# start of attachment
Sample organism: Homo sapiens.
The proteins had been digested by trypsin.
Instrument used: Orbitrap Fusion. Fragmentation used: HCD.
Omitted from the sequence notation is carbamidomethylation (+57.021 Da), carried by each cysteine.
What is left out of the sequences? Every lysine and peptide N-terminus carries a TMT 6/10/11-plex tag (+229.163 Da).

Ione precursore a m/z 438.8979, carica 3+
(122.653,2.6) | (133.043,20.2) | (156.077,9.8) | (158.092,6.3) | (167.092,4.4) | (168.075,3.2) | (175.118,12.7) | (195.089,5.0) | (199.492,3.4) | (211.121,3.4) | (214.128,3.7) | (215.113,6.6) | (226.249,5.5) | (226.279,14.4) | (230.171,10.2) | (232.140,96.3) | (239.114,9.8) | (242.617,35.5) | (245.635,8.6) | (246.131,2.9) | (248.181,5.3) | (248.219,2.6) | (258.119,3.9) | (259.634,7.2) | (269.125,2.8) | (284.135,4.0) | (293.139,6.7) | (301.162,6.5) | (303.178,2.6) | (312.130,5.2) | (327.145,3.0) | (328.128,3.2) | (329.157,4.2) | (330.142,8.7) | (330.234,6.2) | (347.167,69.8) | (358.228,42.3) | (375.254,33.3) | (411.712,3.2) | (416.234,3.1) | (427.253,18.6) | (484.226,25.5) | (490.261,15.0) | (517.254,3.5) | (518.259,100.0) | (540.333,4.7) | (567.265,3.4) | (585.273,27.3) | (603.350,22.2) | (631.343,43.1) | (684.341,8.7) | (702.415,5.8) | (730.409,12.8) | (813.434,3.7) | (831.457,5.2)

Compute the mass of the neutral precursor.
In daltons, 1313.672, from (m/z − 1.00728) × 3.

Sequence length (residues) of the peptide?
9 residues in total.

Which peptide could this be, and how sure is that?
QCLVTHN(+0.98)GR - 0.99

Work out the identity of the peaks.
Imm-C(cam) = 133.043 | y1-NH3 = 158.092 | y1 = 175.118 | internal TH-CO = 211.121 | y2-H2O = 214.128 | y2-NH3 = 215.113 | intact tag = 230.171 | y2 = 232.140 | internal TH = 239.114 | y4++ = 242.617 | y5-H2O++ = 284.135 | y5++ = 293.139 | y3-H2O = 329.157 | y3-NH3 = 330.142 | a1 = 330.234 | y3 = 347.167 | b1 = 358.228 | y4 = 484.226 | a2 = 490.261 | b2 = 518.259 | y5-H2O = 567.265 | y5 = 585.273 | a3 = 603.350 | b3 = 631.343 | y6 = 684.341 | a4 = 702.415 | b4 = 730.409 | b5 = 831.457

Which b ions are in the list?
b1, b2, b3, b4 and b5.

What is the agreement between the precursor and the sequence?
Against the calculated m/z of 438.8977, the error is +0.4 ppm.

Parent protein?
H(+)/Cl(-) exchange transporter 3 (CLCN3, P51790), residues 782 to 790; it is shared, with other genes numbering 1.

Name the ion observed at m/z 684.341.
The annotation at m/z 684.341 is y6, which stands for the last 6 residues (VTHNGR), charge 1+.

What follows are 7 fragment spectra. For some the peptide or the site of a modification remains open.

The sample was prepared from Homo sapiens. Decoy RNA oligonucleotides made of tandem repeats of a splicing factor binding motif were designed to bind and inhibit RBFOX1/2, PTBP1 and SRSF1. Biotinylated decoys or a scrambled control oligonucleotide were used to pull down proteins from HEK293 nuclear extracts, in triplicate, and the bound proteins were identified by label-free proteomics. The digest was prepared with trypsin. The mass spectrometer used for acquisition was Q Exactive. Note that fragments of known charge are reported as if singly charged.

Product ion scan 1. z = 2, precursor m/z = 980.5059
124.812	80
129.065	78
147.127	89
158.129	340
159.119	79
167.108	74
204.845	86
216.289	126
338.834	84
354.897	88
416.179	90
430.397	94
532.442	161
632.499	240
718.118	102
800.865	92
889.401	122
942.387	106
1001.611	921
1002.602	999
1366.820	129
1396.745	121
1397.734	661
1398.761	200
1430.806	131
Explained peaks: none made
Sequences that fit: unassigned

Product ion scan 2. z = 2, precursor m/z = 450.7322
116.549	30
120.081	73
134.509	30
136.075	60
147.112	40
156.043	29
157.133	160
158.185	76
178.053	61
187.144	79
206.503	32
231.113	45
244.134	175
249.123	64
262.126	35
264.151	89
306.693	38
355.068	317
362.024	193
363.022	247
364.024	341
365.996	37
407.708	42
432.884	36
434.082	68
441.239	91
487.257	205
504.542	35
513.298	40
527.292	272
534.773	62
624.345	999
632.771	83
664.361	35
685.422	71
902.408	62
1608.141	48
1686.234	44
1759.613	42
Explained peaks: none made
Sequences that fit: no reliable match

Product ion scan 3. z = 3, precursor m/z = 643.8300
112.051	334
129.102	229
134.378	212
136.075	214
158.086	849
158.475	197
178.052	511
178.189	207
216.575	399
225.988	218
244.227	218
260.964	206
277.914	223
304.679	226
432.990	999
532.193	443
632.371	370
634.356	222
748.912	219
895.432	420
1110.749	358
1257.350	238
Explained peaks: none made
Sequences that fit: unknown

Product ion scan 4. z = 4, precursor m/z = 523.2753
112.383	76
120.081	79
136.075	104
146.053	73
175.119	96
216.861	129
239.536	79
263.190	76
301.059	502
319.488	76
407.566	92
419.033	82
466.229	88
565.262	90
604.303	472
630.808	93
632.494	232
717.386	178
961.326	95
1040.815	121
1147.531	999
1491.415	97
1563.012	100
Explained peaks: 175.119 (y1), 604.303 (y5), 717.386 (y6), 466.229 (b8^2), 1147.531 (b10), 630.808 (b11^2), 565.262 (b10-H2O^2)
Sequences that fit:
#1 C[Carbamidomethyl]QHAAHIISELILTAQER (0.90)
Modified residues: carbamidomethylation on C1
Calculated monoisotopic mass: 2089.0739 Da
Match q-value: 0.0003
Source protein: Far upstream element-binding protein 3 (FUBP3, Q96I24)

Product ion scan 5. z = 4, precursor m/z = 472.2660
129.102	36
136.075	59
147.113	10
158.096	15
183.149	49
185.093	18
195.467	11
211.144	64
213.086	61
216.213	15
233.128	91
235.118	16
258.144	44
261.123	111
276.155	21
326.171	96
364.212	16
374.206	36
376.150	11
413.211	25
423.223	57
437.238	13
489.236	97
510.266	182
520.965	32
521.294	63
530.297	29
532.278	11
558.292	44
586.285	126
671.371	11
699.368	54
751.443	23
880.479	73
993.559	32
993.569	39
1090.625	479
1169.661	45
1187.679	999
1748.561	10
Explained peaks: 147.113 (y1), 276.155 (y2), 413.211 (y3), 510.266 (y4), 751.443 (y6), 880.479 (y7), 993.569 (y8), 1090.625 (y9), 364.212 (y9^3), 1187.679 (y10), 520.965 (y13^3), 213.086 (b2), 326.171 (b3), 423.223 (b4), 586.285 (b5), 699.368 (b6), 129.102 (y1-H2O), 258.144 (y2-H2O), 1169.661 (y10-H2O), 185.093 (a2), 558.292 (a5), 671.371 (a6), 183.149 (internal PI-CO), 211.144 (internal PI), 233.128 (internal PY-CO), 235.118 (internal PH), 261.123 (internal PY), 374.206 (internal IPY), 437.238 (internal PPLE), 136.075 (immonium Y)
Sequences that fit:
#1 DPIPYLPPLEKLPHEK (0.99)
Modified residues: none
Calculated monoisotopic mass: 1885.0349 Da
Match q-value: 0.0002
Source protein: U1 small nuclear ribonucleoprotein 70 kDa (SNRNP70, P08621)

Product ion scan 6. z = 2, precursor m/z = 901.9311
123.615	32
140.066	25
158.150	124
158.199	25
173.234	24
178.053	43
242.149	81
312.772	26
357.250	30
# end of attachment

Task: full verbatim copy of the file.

Sample organism: Homo sapiens.
The proteins had been digested by trypsin.
Instrument used: Orbitrap Fusion. Fragmentation used: HCD.
Omitted from the sequence notation is carbamidomethylation (+57.021 Da), carried by each cysteine.
What is left out of the sequences? Every lysine and peptide N-terminus carries a TMT 6/10/11-plex tag (+229.163 Da).

Ione precursore a m/z 438.8979, carica 3+
(122.653,2.6) | (133.043,20.2) | (156.077,9.8) | (158.092,6.3) | (167.092,4.4) | (168.075,3.2) | (175.118,12.7) | (195.089,5.0) | (199.492,3.4) | (211.121,3.4) | (214.128,3.7) | (215.113,6.6) | (226.249,5.5) | (226.279,14.4) | (230.171,10.2) | (232.140,96.3) | (239.114,9.8) | (242.617,35.5) | (245.635,8.6) | (246.131,2.9) | (248.181,5.3) | (248.219,2.6) | (258.119,3.9) | (259.634,7.2) | (269.125,2.8) | (284.135,4.0) | (293.139,6.7) | (301.162,6.5) | (303.178,2.6) | (312.130,5.2) | (327.145,3.0) | (328.128,3.2) | (329.157,4.2) | (330.142,8.7) | (330.234,6.2) | (347.167,69.8) | (358.228,42.3) | (375.254,33.3) | (411.712,3.2) | (416.234,3.1) | (427.253,18.6) | (484.226,25.5) | (490.261,15.0) | (517.254,3.5) | (518.259,100.0) | (540.333,4.7) | (567.265,3.4) | (585.273,27.3) | (603.350,22.2) | (631.343,43.1) | (684.341,8.7) | (702.415,5.8) | (730.409,12.8) | (813.434,3.7) | (831.457,5.2)

Compute the mass of the neutral precursor.
In daltons, 1313.672, from (m/z − 1.00728) × 3.

Sequence length (residues) of the peptide?
9 residues in total.

Which peptide could this be, and how sure is that?
QCLVTHN(+0.98)GR - 0.99

Work out the identity of the peaks.
Imm-C(cam) = 133.043 | y1-NH3 = 158.092 | y1 = 175.118 | internal TH-CO = 211.121 | y2-H2O = 214.128 | y2-NH3 = 215.113 | intact tag = 230.171 | y2 = 232.140 | internal TH = 239.114 | y4++ = 242.617 | y5-H2O++ = 284.135 | y5++ = 293.139 | y3-H2O = 329.157 | y3-NH3 = 330.142 | a1 = 330.234 | y3 = 347.167 | b1 = 358.228 | y4 = 484.226 | a2 = 490.261 | b2 = 518.259 | y5-H2O = 567.265 | y5 = 585.273 | a3 = 603.350 | b3 = 631.343 | y6 = 684.341 | a4 = 702.415 | b4 = 730.409 | b5 = 831.457

Which b ions are in the list?
b1, b2, b3, b4 and b5.

What is the agreement between the precursor and the sequence?
Against the calculated m/z of 438.8977, the error is +0.4 ppm.

Parent protein?
H(+)/Cl(-) exchange transporter 3 (CLCN3, P51790), residues 782 to 790; it is shared, with other genes numbering 1.

Name the ion observed at m/z 684.341.
The annotation at m/z 684.341 is y6, which stands for the last 6 residues (VTHNGR), charge 1+.

What follows are 7 fragment spectra. For some the peptide or the site of a modification remains open.

The sample was prepared from Homo sapiens. Decoy RNA oligonucleotides made of tandem repeats of a splicing factor binding motif were designed to bind and inhibit RBFOX1/2, PTBP1 and SRSF1. Biotinylated decoys or a scrambled control oligonucleotide were used to pull down proteins from HEK293 nuclear extracts, in triplicate, and the bound proteins were identified by label-free proteomics. The digest was prepared with trypsin. The mass spectrometer used for acquisition was Q Exactive. Note that fragments of known charge are reported as if singly charged.

Product ion scan 1. z = 2, precursor m/z = 980.5059
124.812	80
129.065	78
147.127	89
158.129	340
159.119	79
167.108	74
204.845	86
216.289	126
338.834	84
354.897	88
416.179	90
430.397	94
532.442	161
632.499	240
718.118	102
800.865	92
889.401	122
942.387	106
1001.611	921
1002.602	999
1366.820	129
1396.745	121
1397.734	661
1398.761	200
1430.806	131
Explained peaks: none made
Sequences that fit: unassigned

Product ion scan 2. z = 2, precursor m/z = 450.7322
116.549	30
120.081	73
134.509	30
136.075	60
147.112	40
156.043	29
157.133	160
158.185	76
178.053	61
187.144	79
206.503	32
231.113	45
244.134	175
249.123	64
262.126	35
264.151	89
306.693	38
355.068	317
362.024	193
363.022	247
364.024	341
365.996	37
407.708	42
432.884	36
434.082	68
441.239	91
487.257	205
504.542	35
513.298	40
527.292	272
534.773	62
624.345	999
632.771	83
664.361	35
685.422	71
902.408	62
1608.141	48
1686.234	44
1759.613	42
Explained peaks: none made
Sequences that fit: no reliable match

Product ion scan 3. z = 3, precursor m/z = 643.8300
112.051	334
129.102	229
134.378	212
136.075	214
158.086	849
158.475	197
178.052	511
178.189	207
216.575	399
225.988	218
244.227	218
260.964	206
277.914	223
304.679	226
432.990	999
532.193	443
632.371	370
634.356	222
748.912	219
895.432	420
1110.749	358
1257.350	238
Explained peaks: none made
Sequences that fit: unknown

Product ion scan 4. z = 4, precursor m/z = 523.2753
112.383	76
120.081	79
136.075	104
146.053	73
175.119	96
216.861	129
239.536	79
263.190	76
301.059	502
319.488	76
407.566	92
419.033	82
466.229	88
565.262	90
604.303	472
630.808	93
632.494	232
717.386	178
961.326	95
1040.815	121
1147.531	999
1491.415	97
1563.012	100
Explained peaks: 175.119 (y1), 604.303 (y5), 717.386 (y6), 466.229 (b8^2), 1147.531 (b10), 630.808 (b11^2), 565.262 (b10-H2O^2)
Sequences that fit:
#1 C[Carbamidomethyl]QHAAHIISELILTAQER (0.90)
Modified residues: carbamidomethylation on C1
Calculated monoisotopic mass: 2089.0739 Da
Match q-value: 0.0003
Source protein: Far upstream element-binding protein 3 (FUBP3, Q96I24)

Product ion scan 5. z = 4, precursor m/z = 472.2660
129.102	36
136.075	59
147.113	10
158.096	15
183.149	49
185.093	18
195.467	11
211.144	64
213.086	61
216.213	15
233.128	91
235.118	16
258.144	44
261.123	111
276.155	21
326.171	96
364.212	16
374.206	36
376.150	11
413.211	25
423.223	57
437.238	13
489.236	97
510.266	182
520.965	32
521.294	63
530.297	29
532.278	11
558.292	44
586.285	126
671.371	11
699.368	54
751.443	23
880.479	73
993.559	32
993.569	39
1090.625	479
1169.661	45
1187.679	999
1748.561	10
Explained peaks: 147.113 (y1), 276.155 (y2), 413.211 (y3), 510.266 (y4), 751.443 (y6), 880.479 (y7), 993.569 (y8), 1090.625 (y9), 364.212 (y9^3), 1187.679 (y10), 520.965 (y13^3), 213.086 (b2), 326.171 (b3), 423.223 (b4), 586.285 (b5), 699.368 (b6), 129.102 (y1-H2O), 258.144 (y2-H2O), 1169.661 (y10-H2O), 185.093 (a2), 558.292 (a5), 671.371 (a6), 183.149 (internal PI-CO), 211.144 (internal PI), 233.128 (internal PY-CO), 235.118 (internal PH), 261.123 (internal PY), 374.206 (internal IPY), 437.238 (internal PPLE), 136.075 (immonium Y)
Sequences that fit:
#1 DPIPYLPPLEKLPHEK (0.99)
Modified residues: none
Calculated monoisotopic mass: 1885.0349 Da
Match q-value: 0.0002
Source protein: U1 small nuclear ribonucleoprotein 70 kDa (SNRNP70, P08621)

Product ion scan 6. z = 2, precursor m/z = 901.9311
123.615	32
140.066	25
158.150	124
158.199	25
173.234	24
178.053	43
242.149	81
312.772	26
357.250	30